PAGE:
first_img in Daily Dose, Featured, Market Studies, News Homeownership Housing Market mortgage Mortgage Access Self-Employed Urban Institute 2019-01-15 Krista Franks Brock Self-employment may provide some professionals a sense of freedom and control they may not feel in full-time salaried positions; but when it comes to purchasing a home, these professionals may have fewer options than their salaried counterparts.In the years leading up to the Great Recession, self-employed households had higher homeownership rates than salaried households; but today the tables have turned, according to new research from the Urban Institute.The housing crisis took a greater toll on self-employed households than on salaried households. Homeownership and mortgage use fell more among the self-employed than among those earning regular salaries, according to the research.“The mortgage market is not adequately meeting the lending needs of self-employed households,” stated Karan Kaul and Laurie Goodman in a blog post on the Urban Wire.With 8.5 percent of all U.S. households headed by a self-employed professional, the researchers stated, “self-employed Americans are too large a segment of the economy to be left behind in mortgage access.”Looking back, we see that the self-employed households had higher incomes, higher homeownership rates, and identical mortgage use rates to salaried homeowners. The housing crisis caused a shift the self-employed haven’t fully recovered from.Between 2001 and 2007, the median income for self-employed households was $71,800, compared to $55,300 for salaried households. While incomes of salaried households are nearly back to their 2007 levels, self-employed households have not recovered as much ground.Over the same time period, from 2001 to 2007, self-employed households had a homeownership rate of 79.2 percent, a notable 13.4 percentage points higher than that of salaried households.As of 2016, that gap narrowed to 10.2 percentage points, and the homeownership rate for the self-employed was 72.9 percent.Also, while mortgage use declined for both salaried and self-employed households, the Urban Institute found that it has declined more among self-employed households.In 2007, 80 percent of both salaried and self-employed homebuyers obtained a mortgage loan. As of 2016, 74 percent of salaried homebuyers used a mortgage compared to just 67 percent of self-employed buyers. That’s a 13 percentage point drop for self-employed compared to a 6 percentage point drop for salaried buyers.While the researchers do not have data on how self-employed homebuyers who do not obtain a mortgage finance their homes, Kaul said in an email, “One possibility is they are wealthy self-employed folks (restaurant or gas station owners types) who may not need to borrow.”While lower incomes might account for some of the drops in homeownership and mortgage use among the self-employed, the researchers point out that even when taking a look at just higher-income households, mortgage use has declined more for self-employed buyers than for salaried buyers. Comparing 2007 to 2016, mortgage use is down 5 percentage points for salaried homeowners earning more than $70,000 per year and down 9 percentage points for self-employed owners in the same income bracket.The culprit, according to the researchers, is “tougher mortgage availability or requirements” faced by self-employed homebuyers when applying for mortgage loans.“Absent major changes to mortgage eligibility rules, the homeownership gap between salaried and self-employed households will likely persist or even widen in the coming years,” Kaul and Goodman said. The Best Markets For Residential Property Investors 2 days ago Data Provider Black Knight to Acquire Top of Mind 2 days ago Data Provider Black Knight to Acquire Top of Mind 2 days ago When Income Isn’t Enough for Homeownership Demand Propels Home Prices Upward 2 days ago About Author: Krista Franks Brock Governmental Measures Target Expanded Access to Affordable Housing 2 days ago Servicers Navigate the Post-Pandemic World 2 days ago  Print This Post Related Articles Previous: A Volatile Q4 for Big Banks Next: Rents vs. Home Pricescenter_img The Week Ahead: Nearing the Forbearance Exit 2 days ago Demand Propels Home Prices Upward 2 days ago January 15, 2019 3,255 Views Share Save Governmental Measures Target Expanded Access to Affordable Housing 2 days ago The Best Markets For Residential Property Investors 2 days ago Krista Franks Brock is a professional writer and editor who has covered the mortgage banking and default servicing sectors since 2011. Previously, she served as managing editor of DS News and Southern Distinction, a regional lifestyle publication. Her work has appeared in a variety of print and online publications, including Consumers Digest, Dallas Style and Design, DS News and DSNews.com, MReport and theMReport.com. She holds degrees in journalism and art from the University of Georgia. Tagged with: Homeownership Housing Market mortgage Mortgage Access Self-Employed Urban Institute Servicers Navigate the Post-Pandemic World 2 days ago Home / Daily Dose / When Income Isn’t Enough for Homeownership Sign up for DS News Daily Subscribelast_img read more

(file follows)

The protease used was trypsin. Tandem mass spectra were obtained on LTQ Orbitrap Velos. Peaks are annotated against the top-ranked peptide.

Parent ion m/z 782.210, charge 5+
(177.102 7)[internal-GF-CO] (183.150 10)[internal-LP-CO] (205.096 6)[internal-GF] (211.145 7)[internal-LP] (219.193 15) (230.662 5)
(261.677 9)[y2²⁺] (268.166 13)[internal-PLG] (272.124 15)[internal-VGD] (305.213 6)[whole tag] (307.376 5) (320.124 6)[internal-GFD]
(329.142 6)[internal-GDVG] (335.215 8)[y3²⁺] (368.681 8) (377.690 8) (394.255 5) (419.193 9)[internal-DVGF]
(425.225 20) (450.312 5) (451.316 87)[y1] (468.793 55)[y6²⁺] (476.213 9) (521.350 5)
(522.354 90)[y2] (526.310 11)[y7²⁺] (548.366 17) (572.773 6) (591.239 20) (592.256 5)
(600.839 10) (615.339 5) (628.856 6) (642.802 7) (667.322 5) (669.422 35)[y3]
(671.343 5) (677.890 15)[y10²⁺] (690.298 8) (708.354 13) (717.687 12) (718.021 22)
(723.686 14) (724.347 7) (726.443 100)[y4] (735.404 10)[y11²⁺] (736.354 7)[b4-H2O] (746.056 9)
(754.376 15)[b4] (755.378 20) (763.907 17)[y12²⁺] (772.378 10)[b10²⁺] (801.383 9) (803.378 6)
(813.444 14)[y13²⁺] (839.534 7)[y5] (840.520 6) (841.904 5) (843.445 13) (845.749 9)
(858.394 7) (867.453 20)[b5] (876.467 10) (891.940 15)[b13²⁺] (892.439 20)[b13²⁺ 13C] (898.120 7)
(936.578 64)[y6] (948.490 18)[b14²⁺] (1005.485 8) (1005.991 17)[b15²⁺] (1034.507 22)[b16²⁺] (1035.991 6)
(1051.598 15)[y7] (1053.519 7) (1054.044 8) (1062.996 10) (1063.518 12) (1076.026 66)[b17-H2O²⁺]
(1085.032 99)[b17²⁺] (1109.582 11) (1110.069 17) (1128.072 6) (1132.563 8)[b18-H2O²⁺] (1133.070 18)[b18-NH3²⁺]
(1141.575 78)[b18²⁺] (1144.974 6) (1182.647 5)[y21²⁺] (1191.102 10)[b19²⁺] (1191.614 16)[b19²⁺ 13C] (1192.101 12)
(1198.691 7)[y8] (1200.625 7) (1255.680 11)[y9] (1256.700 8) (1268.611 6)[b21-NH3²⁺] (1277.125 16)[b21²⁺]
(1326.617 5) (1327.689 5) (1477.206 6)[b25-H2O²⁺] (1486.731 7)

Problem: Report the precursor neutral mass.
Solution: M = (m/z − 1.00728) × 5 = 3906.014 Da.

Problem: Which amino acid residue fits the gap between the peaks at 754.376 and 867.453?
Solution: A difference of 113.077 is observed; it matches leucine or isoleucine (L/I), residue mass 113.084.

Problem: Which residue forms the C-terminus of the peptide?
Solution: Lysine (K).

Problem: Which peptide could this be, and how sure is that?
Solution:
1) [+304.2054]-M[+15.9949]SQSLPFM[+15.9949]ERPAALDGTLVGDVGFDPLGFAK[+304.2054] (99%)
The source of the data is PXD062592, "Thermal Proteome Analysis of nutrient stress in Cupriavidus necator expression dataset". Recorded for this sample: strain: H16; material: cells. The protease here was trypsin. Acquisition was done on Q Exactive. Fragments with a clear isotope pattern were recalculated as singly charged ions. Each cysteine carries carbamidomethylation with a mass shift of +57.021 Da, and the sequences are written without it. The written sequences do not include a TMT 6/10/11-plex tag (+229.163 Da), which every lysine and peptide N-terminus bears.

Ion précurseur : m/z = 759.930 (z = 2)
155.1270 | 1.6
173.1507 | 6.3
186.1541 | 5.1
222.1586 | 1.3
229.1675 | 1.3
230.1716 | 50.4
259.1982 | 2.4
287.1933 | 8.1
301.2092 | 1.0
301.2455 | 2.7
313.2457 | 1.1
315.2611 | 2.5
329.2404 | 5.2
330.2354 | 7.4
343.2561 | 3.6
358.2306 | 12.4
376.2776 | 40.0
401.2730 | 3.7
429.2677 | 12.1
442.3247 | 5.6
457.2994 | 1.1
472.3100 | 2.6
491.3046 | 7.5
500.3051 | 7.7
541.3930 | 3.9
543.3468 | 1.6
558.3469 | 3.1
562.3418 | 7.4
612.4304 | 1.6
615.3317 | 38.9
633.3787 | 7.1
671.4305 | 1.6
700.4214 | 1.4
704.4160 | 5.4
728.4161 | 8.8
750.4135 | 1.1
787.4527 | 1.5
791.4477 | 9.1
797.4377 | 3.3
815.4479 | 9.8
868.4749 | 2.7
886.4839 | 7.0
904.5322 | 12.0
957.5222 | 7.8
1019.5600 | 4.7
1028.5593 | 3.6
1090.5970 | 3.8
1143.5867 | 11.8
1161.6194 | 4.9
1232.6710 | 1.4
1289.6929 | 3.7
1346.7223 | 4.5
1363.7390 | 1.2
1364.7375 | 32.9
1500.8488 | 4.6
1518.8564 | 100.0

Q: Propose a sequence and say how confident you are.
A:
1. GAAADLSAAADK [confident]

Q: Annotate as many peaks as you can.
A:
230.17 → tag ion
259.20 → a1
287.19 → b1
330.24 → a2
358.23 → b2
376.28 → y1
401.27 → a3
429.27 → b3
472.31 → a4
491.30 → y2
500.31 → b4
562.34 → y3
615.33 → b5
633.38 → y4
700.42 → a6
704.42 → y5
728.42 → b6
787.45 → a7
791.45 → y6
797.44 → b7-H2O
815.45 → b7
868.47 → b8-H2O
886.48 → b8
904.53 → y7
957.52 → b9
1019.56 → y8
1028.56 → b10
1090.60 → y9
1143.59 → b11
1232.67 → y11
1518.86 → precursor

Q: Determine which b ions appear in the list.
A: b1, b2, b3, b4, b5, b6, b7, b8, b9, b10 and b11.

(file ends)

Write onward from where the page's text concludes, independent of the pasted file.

• Freddie Mac’s $307M Non-Performing Loan Auction